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Official Records of the Union and Confederate Armies, Chapter XXII: Operations in Kentucky, Tennessee, North Mississippi, North Alabama, and Southwest Virginia. March 4-June 10, 1862., Part II: Correspondence, Orders, and Returns. (ed. Lieut. Col. Robert N. Scott) 76 0 Browse Search
Official Records of the Union and Confederate Armies, Chapter XXII: Operations in Kentucky, Tennessee, North Mississippi, North Alabama, and Southwest Virginia. March 4-June 10, 1862. (ed. Lieut. Col. Robert N. Scott) 30 0 Browse Search
Colonel William Preston Johnston, The Life of General Albert Sidney Johnston : His Service in the Armies of the United States, the Republic of Texas, and the Confederate States. 28 0 Browse Search
Alfred Roman, The military operations of General Beauregard in the war between the states, 1861 to 1865 22 0 Browse Search
Benjamnin F. Butler, Butler's Book: Autobiography and Personal Reminiscences of Major-General Benjamin Butler 20 0 Browse Search
Thomas C. DeLeon, Four years in Rebel capitals: an inside view of life in the southern confederacy, from birth to death. 16 0 Browse Search
Rebellion Record: a Diary of American Events: Poetry and Incidents., Volume 2. (ed. Frank Moore) 14 0 Browse Search
Rebellion Record: a Diary of American Events: Documents and Narratives, Volume 5. (ed. Frank Moore) 12 0 Browse Search
Robert Underwood Johnson, Clarence Clough Buell, Battles and Leaders of the Civil War: The Opening Battles. Volume 1. 12 0 Browse Search
J. B. Jones, A Rebel War Clerk's Diary 10 0 Browse Search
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Browsing named entities in Thomas C. DeLeon, Four years in Rebel capitals: an inside view of life in the southern confederacy, from birth to death.. You can also browse the collection for Bethel, Me. (Maine, United States) or search for Bethel, Me. (Maine, United States) in all documents.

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-on, she seemed no more ready for the struggle to follow her ordinance of secession, than if that step had not been considered. But it must be remembered that this was the very beginning, when a whole people were staggered by reaction of their own blow; and all seemed to stand irresolute on the threshold of a vast change. And when the tug really came, the state responded so bravely and so readily that none of her sisters might doubt the mettle she was made of. Her record is written from Bethel to Appomattox, in letters so bright that time can not dim, or conquest tarnish, them. Through South Carolina and Georgia, men seemed more awake to the greatness of the change and to the imminence of its results. Inland Georgia, especially, showed keener and shrewder. Questions were more to the point; and many a quick retort was popped through the car windows at Staple's wonderful inventions. A strongly asseverated wish to do something, and that at the earliest moment, was generally cl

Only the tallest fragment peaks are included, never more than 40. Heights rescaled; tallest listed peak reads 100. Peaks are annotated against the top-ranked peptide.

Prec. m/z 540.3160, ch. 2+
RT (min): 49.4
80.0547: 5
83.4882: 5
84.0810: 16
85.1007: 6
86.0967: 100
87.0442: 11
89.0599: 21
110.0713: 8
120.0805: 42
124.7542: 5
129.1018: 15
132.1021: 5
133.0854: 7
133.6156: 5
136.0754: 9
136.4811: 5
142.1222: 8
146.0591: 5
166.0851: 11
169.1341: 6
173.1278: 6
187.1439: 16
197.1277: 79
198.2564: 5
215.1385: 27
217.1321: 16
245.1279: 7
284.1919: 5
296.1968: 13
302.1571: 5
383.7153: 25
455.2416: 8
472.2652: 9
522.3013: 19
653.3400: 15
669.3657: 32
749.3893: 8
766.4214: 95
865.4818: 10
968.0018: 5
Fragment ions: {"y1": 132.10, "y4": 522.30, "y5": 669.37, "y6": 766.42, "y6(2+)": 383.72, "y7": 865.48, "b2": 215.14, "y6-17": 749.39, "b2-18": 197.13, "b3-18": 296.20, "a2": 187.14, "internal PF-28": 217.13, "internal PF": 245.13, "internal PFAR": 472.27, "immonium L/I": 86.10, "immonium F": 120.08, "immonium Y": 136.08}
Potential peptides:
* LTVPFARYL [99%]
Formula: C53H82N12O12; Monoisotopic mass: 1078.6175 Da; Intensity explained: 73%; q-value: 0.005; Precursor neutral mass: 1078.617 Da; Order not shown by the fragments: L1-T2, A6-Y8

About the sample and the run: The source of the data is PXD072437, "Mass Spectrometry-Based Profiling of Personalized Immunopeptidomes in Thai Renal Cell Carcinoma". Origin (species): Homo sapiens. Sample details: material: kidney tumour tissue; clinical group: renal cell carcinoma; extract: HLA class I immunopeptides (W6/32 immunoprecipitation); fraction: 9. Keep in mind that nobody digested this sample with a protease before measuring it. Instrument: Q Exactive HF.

ood. The first war bulletin how Richmond received it practical result of Bethel earnest work in Government bureaux thunder from a clear sky shadows follow R An aide on General Beauregard's staff came down from Manassas a few days after Bethel, in charge of prisoners; and he told me that the men had been in a state of nery saw the approach of real work. The Government, too, hailed the success at Bethel as an omen of the future; but rather that it tested the spirit of the troops anore than ordinarily even, for one of these barometric shiftings. The news from Bethel had made them almost wild with joy and caused an excessive elation that could iew a corresponding gloom over the whole face of affairs; and, as the success at Bethel had been overrated from the Potomac to the Gulf, so this defeat was deemed of m monotony was only broken by a group of officers about the Spotswood discussing Bethel, Rich Mountain and the chances of the next fight. One of them, with three star
Thomas C. DeLeon, Four years in Rebel capitals: an inside view of life in the southern confederacy, from birth to death., Chapter 21: the conscription and its consequences. (search)
the contrary, seemed looking over their shoulders to find a hole in the mesh that implacable conscription had drawn about them. Their next neighbors of the Old North State were hardly better in the main, but some men among them seemed not unlike the militia that had fought so well at Roanoke Island. Green and awkward; shrinking away from the chaff of passing regulars; looking a little sheepish for being conscripts, Zeb Vance's boys yet proved not unworthy the companionship of the men of Bethel, of Manassas and of Richmond. At first the border states, or those overrun by the enemy, gave few additions to the conscript camps. Kentucky, on whose adherence and solid aid to the cause such reliance had been placed in the beginning, had sadly failed to meet it. With the reminiscences of her early chivalry, her romantic warfare of the Dark and bloody ground, and the warlike habits of her men, mingled considerations of the usefulness of her vast resources and her natural points for